New York, New York.
The city so nice
They named it twice.
These words were used to describe New York when it was by far the largest, richest, and most developed city in the United States. New York still remains the largest and most famous city in the U.S. today, but some of its "nice" reputation has fallen over the past thirty years with stories of rampant crime making headlines around the world. How true are these stories? Is New York still a "nice" place to visit? If so, what can a tourist do in New York? Let's take a closer look at America's premier city.
First, as personal and social security are always uppermost in the minds of travelers, just how "dangerous" a city is New York? Despite the glaring headlines, New York, located in the northeastern U.S., is one of the safest cities in the U.S. In fact, New York state (which includes New York city —— thus, "New York, New York, the city so nice they named it twice") ranks below other big-population states like California in both violent crime (of much concern to the tourist) and property crime. Other major cities have higher crime rates, too. Thus, the foreign traveler to New York city can feel more secure here than in most other large metropolitan areas of the U.S.
Besides safety, why do more foreigners visit New York than any other American city? The answer lies in the character of New York itself. No other city in the world is more cosmopolitan. A walk through its hundreds of residential neighborhoods is like walking around the world itself. Place names like Chinatown and Little Italy can be found on any map of New York, but smaller ethnic neighborhoods also abound. Also, all these groups sponsor annual or seasonal festivals, so that nearly every week one or more of these peoples will share their cultural experiences (and food!) with other New Yorkers.
Because of this unsurpassed ethnic diversity, the restaurant goer will feel that he has died and gone to heaven while in New York. There is hardly a cuisine on the planet that is not represented here. Even better, many of these exotic restaurants are reasonably priced. One is never far from a restaurant in New York. There are thousands of Chinese restaurants alone.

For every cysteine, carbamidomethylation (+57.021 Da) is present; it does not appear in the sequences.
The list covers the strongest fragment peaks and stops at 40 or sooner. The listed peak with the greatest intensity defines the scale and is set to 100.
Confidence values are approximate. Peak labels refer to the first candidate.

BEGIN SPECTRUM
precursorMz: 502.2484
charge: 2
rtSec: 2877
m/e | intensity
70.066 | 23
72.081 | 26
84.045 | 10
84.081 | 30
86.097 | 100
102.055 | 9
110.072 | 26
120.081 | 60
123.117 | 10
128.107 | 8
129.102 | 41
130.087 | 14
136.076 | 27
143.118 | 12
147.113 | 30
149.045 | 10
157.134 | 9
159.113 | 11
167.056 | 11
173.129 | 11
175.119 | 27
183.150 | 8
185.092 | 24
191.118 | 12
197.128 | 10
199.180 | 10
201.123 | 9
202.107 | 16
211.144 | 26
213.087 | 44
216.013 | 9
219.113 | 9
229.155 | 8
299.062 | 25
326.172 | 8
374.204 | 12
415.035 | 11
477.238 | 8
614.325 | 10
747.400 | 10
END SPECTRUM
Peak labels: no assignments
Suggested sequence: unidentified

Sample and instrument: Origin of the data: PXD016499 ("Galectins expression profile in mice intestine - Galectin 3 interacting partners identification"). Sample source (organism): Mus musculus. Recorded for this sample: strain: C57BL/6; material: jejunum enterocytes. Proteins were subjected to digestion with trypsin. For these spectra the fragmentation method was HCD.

Besides the internationally famous sight-seeing attractions —— mostly in the borough (district) of Manhattan —— such as the Statue of Liberty, the World Trade Center with its two 110-story towers, Wall Street, the United Nations, and Broadway, many other interesting places await the curious traveler. The Bronx Zoo in the northern borough of the Bronx is one of the world's best. The borough of Queens offers a great variety of ethnic residential neighborhoods. Brooklyn contains the Botanical Gardens, Coney Island (a beach with an amusement park), and J.F.K. International Airport. Finally, Staten Island, the smallest borough, still affords a look at what New York used to be like, including a farm!
For culture lovers, New York has more museums than any other city, but some of these are not internationally known. A visit to any of these historical, technical, ethnic, or academic museums is well worth the time. New York's art, music, dance, and fashion scenes are a mecca for the young and professional alike. The Internet website for specific information on New York city and state tourism is www.iloveny.state.ny.us. A toll-free number for tourists already in the U.S. or Canada is also available at 1-800-CALL-NYS.
No matter what your interest is, if it can be found in an urban environment, it can be found in New York. Its eight million citizens hail from every corner of the globe, but they are united in the love of their challenging but rewarding city. As the locals there say, "Sure, you have to be a little crazy to live in New York, but you'd be nuts to live anywhere else!"